Hong Kong Mulls Allows Non-Local Businesses to Apply for Crypto Exchange License
The Hong Kong government has said it is considering allowing companies incorporated elsewhere to apply for a cryptocurrency exchange license, but insists on banning retail investors from trading cryptocurrencies due to the risks.
The government has proposed to put in place a licensing regime for virtual asset service providers, meaning unlicensed cryptocurrency exchanges would be banned in the city in the future, according to legislative proposals published at the end of 2020 for public comment.
The proposals, aimed at strengthening anti-money laundering and terrorist financing regulations, indicated that only locally incorporated companies would be allowed to access the program.
However, the government will refine the proposal as some respondents suggested that local unincorporated businesses should also be allowed to participate in the scheme, a consultation conclusion report released Friday by the Hong Kong Financial Services and the Treasury Bureau read.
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Most respondents supported the introduction of a statutory licensing regime for virtual asset service providers in Hong Kong, as they recognized that the virtual asset industry is an emerging sector with significant money laundering risks. money and terrorist financing for the financial system, the report says.
The bureau insisted that retail investors should not be allowed to trade virtual assets “at least for the initial phase of the licensing regime,” while noting that many respondents took the opposite view.
“The requirement to limit the services of a VA (virtual asset) exchange to professional investors only is necessary to ensure an adequate degree of protection for the investing public,” he said.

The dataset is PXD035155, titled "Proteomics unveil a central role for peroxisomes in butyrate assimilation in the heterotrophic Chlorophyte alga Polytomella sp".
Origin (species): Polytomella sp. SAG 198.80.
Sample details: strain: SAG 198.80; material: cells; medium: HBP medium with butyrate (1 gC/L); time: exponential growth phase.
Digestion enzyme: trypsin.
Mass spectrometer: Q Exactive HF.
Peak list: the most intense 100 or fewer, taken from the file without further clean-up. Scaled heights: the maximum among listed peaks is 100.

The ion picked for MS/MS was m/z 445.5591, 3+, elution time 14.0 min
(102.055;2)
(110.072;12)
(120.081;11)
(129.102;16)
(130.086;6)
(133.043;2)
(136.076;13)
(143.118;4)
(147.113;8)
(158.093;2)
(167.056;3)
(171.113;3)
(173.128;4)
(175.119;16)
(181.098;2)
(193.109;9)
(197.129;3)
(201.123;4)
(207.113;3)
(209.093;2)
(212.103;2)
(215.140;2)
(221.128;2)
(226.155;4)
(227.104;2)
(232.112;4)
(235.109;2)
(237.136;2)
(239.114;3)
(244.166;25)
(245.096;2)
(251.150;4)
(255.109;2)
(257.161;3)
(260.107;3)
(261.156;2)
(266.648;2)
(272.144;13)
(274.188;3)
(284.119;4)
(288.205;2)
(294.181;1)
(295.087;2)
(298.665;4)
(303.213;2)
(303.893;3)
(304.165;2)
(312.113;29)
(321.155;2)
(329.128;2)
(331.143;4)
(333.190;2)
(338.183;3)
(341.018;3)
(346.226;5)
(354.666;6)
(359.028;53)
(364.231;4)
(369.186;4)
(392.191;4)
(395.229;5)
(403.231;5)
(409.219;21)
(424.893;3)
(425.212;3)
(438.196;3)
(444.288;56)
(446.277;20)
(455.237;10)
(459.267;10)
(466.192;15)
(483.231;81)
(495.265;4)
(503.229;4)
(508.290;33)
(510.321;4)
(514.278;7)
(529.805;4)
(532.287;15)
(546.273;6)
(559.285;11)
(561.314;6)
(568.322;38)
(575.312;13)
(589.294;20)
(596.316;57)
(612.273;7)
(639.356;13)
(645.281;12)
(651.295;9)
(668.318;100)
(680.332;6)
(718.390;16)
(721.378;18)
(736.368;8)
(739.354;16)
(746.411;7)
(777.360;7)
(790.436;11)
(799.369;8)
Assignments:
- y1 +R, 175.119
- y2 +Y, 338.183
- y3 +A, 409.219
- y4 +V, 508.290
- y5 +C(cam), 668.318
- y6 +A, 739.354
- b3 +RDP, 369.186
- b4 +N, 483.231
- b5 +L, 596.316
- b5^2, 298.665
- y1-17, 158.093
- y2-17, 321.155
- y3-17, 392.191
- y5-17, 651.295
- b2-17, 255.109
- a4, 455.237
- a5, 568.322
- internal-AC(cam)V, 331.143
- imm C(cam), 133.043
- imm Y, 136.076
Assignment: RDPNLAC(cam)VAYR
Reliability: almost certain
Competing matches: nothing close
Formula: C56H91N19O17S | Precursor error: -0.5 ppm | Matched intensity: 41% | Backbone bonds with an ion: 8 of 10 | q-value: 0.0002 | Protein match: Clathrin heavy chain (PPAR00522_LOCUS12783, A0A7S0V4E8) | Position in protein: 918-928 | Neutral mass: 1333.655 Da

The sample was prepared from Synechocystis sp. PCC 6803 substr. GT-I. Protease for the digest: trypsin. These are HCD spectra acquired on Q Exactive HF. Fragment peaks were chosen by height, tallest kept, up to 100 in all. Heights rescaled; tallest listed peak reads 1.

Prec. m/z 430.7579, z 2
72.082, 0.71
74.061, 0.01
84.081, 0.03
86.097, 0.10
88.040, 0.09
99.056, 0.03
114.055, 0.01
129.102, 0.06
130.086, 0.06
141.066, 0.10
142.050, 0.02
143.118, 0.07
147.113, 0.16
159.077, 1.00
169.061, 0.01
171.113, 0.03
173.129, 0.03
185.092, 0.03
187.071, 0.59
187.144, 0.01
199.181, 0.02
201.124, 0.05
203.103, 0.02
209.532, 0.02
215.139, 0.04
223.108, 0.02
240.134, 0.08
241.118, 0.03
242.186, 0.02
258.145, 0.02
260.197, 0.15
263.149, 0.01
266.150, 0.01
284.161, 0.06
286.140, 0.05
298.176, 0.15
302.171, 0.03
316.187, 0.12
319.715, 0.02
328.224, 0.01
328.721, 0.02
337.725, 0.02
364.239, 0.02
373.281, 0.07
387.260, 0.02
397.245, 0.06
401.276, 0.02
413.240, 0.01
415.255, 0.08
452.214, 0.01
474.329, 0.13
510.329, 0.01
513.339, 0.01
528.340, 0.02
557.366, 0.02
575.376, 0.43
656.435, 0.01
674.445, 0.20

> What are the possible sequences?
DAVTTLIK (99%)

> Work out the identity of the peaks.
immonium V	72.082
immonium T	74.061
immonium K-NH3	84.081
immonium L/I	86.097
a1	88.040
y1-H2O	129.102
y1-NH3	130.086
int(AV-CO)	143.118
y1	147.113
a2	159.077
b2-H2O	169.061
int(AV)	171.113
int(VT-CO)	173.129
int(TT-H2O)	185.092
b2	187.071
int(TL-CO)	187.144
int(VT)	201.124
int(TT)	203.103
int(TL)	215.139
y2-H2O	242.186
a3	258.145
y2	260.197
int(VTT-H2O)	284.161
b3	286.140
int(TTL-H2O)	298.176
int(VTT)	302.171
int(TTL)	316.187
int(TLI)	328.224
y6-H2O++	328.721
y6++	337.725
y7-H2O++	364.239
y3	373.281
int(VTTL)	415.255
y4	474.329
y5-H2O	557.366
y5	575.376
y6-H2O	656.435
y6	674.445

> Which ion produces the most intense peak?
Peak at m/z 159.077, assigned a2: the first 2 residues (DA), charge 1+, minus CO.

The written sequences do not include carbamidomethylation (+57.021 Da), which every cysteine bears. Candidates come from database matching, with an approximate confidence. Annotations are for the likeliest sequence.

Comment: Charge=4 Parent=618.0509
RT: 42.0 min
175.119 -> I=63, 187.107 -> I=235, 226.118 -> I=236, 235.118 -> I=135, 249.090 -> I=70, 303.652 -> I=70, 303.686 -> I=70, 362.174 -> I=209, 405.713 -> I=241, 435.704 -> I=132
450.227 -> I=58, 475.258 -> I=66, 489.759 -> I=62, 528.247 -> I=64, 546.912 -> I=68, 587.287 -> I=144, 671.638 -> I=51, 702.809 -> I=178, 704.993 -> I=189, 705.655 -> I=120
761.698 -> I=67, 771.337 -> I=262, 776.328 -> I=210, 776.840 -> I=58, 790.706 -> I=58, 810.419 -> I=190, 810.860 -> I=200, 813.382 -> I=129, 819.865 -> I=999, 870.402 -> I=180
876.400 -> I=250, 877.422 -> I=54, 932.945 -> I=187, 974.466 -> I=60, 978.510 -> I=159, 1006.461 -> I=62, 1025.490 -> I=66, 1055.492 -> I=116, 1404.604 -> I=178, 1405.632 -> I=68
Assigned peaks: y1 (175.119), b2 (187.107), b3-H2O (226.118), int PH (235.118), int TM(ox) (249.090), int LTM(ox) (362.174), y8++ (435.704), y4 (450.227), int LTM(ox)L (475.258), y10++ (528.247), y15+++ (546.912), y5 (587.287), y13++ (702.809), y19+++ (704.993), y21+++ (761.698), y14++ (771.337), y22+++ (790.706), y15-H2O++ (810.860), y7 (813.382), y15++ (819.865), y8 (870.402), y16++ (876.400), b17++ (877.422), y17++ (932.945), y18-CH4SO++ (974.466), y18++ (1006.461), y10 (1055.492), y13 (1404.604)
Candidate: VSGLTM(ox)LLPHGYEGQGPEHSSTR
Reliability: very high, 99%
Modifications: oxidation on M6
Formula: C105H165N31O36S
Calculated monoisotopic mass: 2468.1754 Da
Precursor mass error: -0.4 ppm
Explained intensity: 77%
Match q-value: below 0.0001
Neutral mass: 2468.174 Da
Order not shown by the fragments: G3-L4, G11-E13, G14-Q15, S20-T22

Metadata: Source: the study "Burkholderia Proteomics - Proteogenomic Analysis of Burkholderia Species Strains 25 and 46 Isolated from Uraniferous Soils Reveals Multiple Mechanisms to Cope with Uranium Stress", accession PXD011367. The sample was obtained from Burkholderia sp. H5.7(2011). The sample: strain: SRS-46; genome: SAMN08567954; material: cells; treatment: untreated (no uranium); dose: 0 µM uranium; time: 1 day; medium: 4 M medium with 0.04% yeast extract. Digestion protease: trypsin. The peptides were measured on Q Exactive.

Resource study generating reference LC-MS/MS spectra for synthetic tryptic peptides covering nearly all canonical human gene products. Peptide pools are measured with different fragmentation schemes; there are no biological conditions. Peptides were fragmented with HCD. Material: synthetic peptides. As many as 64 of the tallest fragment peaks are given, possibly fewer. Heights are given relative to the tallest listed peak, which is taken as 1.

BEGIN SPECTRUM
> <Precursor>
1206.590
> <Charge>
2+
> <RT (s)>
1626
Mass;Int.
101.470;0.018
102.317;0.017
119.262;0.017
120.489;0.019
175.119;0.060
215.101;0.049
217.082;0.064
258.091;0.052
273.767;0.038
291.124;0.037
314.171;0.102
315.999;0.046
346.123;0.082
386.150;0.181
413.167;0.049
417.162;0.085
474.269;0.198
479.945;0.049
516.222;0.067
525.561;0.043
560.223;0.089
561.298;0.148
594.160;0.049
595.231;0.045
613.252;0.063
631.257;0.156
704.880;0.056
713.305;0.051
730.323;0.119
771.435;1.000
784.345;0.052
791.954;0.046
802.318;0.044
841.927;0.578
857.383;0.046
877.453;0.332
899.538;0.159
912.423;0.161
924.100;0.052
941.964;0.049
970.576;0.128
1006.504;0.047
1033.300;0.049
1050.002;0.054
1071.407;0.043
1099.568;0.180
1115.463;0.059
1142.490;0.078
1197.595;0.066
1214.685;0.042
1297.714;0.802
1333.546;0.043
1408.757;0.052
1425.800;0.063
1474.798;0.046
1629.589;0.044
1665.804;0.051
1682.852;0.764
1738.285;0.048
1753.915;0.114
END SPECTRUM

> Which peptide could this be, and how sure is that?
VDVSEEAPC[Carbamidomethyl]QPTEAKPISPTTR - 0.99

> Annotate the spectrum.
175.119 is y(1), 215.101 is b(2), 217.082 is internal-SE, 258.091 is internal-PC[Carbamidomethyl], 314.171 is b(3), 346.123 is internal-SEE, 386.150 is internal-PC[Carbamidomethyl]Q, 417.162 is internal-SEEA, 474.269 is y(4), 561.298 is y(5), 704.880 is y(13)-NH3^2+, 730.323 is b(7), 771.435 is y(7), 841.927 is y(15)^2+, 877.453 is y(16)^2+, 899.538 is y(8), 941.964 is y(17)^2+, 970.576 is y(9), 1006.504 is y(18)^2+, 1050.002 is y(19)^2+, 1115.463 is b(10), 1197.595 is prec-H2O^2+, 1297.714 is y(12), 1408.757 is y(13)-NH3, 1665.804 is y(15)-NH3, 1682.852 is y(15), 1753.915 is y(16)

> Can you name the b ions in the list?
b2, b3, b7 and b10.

The bureau said the Hong Kong Securities and Futures Commission will be the regulatory authority for the licensing regime.
The office will submit the proposals to lawmakers for consideration during the 2021-2022 legislative session, according to the report.
Those found guilty of running unlicensed cryptocurrency exchanges could face a fine of up to HK $ 5 million ($ 644,000) and imprisonment for up to seven years, according to the proposals.
Mainland China is also tightening the handles on cryptocurrencies. Friday, the main financial regulator urged crack down on Bitcoin mining and trading as part of financial risk control efforts. Tuesday, three financial sector groups Posted a joint notice prohibiting financial institutions and payment companies from directly or indirectly providing cryptocurrency services to customers, including accepting currency as a means of payment.
Contact reporter Guo Yingzhe ([email protected])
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